On soaring subscriptions since Donald Trump was elected:

Wherever that support comes from, I'm happy to have that. I do hope … that those are people who will recognize that when we move on to another administration, perhaps at some point, whenever, of a different party, [that] they will recognize that we are supposed to do the very same thing, as we did with the prior administration. … People who argue that we're applying a different standard, I think just haven't really gone back and done an honest assessment of our work … It’s not like we had a love fest with the Obama administration; we did not.

On sustaining the news business:

I think people have come to understand that if they want quality journalism, they need to pay for it … That's true at the national level, and it's especially true at the local and regional level where I've spent most of my career.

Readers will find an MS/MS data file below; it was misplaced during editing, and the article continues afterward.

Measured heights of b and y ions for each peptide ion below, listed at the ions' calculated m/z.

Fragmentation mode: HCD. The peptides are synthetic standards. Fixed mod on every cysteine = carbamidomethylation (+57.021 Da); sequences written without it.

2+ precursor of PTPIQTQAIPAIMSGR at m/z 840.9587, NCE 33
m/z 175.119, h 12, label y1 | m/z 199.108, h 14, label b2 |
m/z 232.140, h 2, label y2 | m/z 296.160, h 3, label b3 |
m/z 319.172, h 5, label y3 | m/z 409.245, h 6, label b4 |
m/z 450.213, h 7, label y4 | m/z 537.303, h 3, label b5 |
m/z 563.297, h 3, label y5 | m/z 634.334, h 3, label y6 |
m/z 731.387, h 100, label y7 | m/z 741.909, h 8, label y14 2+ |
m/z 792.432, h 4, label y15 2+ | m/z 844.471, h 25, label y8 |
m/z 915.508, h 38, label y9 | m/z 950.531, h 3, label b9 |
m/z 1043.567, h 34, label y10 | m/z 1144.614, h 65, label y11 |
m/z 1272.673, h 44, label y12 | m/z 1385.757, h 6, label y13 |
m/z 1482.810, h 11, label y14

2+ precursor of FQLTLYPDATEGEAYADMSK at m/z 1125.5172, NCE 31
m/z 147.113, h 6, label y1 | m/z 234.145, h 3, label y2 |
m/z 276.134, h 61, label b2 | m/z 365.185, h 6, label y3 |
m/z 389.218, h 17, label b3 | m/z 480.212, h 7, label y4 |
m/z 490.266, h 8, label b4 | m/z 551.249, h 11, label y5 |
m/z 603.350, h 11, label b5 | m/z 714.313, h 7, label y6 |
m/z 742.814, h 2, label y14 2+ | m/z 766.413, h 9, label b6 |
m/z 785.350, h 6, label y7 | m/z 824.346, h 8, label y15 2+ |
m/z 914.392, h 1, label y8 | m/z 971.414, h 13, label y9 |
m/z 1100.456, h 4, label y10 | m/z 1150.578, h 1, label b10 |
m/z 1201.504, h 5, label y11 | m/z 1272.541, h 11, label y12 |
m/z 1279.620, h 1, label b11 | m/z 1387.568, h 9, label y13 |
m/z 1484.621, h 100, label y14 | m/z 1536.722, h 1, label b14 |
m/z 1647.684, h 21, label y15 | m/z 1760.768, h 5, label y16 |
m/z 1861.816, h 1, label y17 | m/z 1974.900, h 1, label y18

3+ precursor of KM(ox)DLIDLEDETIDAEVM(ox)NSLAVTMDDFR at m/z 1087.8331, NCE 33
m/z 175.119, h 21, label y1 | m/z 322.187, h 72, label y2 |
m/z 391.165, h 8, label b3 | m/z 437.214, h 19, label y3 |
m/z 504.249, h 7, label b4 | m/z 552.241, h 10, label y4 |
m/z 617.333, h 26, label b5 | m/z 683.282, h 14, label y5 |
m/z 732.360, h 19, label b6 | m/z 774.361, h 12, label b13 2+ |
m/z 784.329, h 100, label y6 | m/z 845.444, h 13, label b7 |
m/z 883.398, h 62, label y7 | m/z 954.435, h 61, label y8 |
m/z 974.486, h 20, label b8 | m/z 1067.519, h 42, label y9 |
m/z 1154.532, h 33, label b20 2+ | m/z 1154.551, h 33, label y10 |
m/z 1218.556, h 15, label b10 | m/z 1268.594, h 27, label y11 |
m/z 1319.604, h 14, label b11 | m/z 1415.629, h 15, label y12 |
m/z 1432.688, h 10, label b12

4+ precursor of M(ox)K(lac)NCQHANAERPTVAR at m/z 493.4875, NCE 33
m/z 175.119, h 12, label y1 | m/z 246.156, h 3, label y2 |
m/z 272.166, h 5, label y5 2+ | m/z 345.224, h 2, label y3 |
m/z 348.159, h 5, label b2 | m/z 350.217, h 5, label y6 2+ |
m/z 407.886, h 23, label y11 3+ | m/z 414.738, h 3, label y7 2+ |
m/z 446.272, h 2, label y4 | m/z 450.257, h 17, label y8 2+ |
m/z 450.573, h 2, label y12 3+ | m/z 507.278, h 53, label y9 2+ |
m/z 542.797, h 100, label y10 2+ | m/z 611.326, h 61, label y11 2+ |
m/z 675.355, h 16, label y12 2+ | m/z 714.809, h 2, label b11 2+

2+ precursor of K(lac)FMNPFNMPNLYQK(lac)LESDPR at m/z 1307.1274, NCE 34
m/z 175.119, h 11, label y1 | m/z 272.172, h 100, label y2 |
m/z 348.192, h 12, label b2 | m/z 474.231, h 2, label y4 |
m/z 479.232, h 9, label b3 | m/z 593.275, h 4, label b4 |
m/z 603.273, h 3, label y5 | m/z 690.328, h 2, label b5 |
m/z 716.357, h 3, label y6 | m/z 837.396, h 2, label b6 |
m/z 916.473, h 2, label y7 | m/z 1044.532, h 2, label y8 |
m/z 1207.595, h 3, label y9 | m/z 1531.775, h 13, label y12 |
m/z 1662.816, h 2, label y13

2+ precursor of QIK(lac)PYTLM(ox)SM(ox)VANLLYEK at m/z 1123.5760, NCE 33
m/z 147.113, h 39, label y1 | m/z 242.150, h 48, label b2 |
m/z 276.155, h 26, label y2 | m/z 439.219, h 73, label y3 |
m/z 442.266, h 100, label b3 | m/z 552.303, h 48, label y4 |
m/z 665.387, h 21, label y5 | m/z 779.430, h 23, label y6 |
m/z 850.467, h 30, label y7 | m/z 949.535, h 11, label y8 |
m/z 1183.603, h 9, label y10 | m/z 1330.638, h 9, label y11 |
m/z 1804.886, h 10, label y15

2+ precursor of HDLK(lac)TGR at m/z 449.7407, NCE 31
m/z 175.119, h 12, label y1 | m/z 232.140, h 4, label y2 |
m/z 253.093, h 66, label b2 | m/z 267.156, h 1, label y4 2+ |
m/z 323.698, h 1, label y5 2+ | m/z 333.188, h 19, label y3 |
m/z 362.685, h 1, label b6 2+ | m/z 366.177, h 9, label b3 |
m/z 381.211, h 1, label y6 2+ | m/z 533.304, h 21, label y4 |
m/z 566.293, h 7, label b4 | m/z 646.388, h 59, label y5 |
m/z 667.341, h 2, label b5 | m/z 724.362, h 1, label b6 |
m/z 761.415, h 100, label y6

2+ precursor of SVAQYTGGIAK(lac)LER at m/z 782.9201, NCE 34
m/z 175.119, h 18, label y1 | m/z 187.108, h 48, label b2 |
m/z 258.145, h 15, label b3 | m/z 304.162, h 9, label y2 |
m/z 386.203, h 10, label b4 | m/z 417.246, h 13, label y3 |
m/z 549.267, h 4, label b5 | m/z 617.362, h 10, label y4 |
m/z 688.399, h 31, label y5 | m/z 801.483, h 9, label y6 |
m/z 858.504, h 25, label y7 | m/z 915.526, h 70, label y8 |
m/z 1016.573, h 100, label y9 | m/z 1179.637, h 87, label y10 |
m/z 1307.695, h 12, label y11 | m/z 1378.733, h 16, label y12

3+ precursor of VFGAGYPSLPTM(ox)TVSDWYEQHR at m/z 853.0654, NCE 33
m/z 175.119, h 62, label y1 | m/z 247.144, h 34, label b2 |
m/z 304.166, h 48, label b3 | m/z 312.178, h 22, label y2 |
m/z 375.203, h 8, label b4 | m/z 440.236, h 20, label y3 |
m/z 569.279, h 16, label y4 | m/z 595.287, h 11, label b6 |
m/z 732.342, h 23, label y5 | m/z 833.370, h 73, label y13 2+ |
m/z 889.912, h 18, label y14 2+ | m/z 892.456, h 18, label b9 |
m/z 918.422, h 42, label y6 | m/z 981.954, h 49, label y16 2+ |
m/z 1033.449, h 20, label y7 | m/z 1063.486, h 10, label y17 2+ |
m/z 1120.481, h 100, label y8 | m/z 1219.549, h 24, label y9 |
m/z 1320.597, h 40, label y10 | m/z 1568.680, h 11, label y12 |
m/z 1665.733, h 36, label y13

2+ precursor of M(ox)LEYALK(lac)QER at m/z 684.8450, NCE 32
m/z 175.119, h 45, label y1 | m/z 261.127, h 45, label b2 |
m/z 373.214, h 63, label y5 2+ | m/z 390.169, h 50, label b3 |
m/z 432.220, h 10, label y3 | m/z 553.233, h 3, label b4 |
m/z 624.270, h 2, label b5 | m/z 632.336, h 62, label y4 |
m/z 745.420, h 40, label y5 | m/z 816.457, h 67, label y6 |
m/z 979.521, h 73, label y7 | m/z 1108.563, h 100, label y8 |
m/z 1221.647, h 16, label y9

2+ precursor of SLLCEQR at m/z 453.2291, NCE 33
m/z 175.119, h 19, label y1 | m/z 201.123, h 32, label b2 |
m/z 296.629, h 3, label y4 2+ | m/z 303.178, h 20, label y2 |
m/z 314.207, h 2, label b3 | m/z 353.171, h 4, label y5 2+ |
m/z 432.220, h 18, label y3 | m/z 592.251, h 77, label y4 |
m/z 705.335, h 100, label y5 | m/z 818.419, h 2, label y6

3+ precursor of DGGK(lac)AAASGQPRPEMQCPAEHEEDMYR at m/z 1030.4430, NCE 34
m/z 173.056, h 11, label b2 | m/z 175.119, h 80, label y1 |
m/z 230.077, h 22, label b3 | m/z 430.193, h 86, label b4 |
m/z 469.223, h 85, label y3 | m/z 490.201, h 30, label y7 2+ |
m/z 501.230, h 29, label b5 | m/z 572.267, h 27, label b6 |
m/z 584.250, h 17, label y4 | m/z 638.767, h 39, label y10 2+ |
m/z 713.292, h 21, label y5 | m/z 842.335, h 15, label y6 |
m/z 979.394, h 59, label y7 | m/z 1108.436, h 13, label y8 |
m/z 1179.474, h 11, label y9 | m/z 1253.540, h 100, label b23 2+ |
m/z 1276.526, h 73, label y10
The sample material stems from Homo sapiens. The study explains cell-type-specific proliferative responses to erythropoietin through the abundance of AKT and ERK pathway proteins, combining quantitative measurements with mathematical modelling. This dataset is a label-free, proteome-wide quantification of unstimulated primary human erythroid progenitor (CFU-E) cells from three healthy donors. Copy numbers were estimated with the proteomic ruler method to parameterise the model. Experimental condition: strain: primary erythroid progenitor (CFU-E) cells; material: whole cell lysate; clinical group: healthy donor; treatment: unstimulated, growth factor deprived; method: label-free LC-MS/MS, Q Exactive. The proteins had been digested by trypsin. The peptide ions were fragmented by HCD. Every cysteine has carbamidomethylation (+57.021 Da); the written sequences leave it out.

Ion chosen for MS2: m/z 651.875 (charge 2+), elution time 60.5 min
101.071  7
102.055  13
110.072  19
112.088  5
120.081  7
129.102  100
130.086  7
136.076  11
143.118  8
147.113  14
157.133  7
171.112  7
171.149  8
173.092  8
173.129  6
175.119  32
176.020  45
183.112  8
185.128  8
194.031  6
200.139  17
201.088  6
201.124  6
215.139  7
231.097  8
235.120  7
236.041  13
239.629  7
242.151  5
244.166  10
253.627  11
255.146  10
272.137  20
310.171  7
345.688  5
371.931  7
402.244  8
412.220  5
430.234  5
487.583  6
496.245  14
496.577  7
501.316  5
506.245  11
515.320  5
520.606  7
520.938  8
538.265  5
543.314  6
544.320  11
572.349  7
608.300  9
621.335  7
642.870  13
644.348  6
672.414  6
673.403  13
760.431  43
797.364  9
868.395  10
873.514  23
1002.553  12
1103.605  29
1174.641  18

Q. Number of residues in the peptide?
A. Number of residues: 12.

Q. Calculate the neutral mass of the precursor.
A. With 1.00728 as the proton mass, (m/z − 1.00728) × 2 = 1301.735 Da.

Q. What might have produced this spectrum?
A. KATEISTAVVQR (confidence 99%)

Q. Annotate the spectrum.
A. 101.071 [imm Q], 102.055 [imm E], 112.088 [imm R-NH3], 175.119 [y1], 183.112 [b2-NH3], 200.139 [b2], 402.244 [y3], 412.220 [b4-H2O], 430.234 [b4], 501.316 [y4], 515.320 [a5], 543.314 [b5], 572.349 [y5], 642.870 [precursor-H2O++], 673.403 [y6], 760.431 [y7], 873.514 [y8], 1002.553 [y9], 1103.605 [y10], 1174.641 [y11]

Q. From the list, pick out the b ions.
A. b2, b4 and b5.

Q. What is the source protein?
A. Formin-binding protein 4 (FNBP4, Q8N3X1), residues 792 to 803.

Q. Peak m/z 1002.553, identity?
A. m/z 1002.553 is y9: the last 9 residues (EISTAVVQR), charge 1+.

They do offer something unique, really unique, which is no one else is going to cover their communities the way that they do, and I think that it has to be driven home to people in those communities that they're going to have to pay for it. It's really not that much money.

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    Indira Lakshmanan

    Indira Lakshmanan is the executive editor at the Pulitzer Center on Crisis Reporting and a Boston Globe columnist. She also served as the first Newmark chair in journalism ethics at Poynter.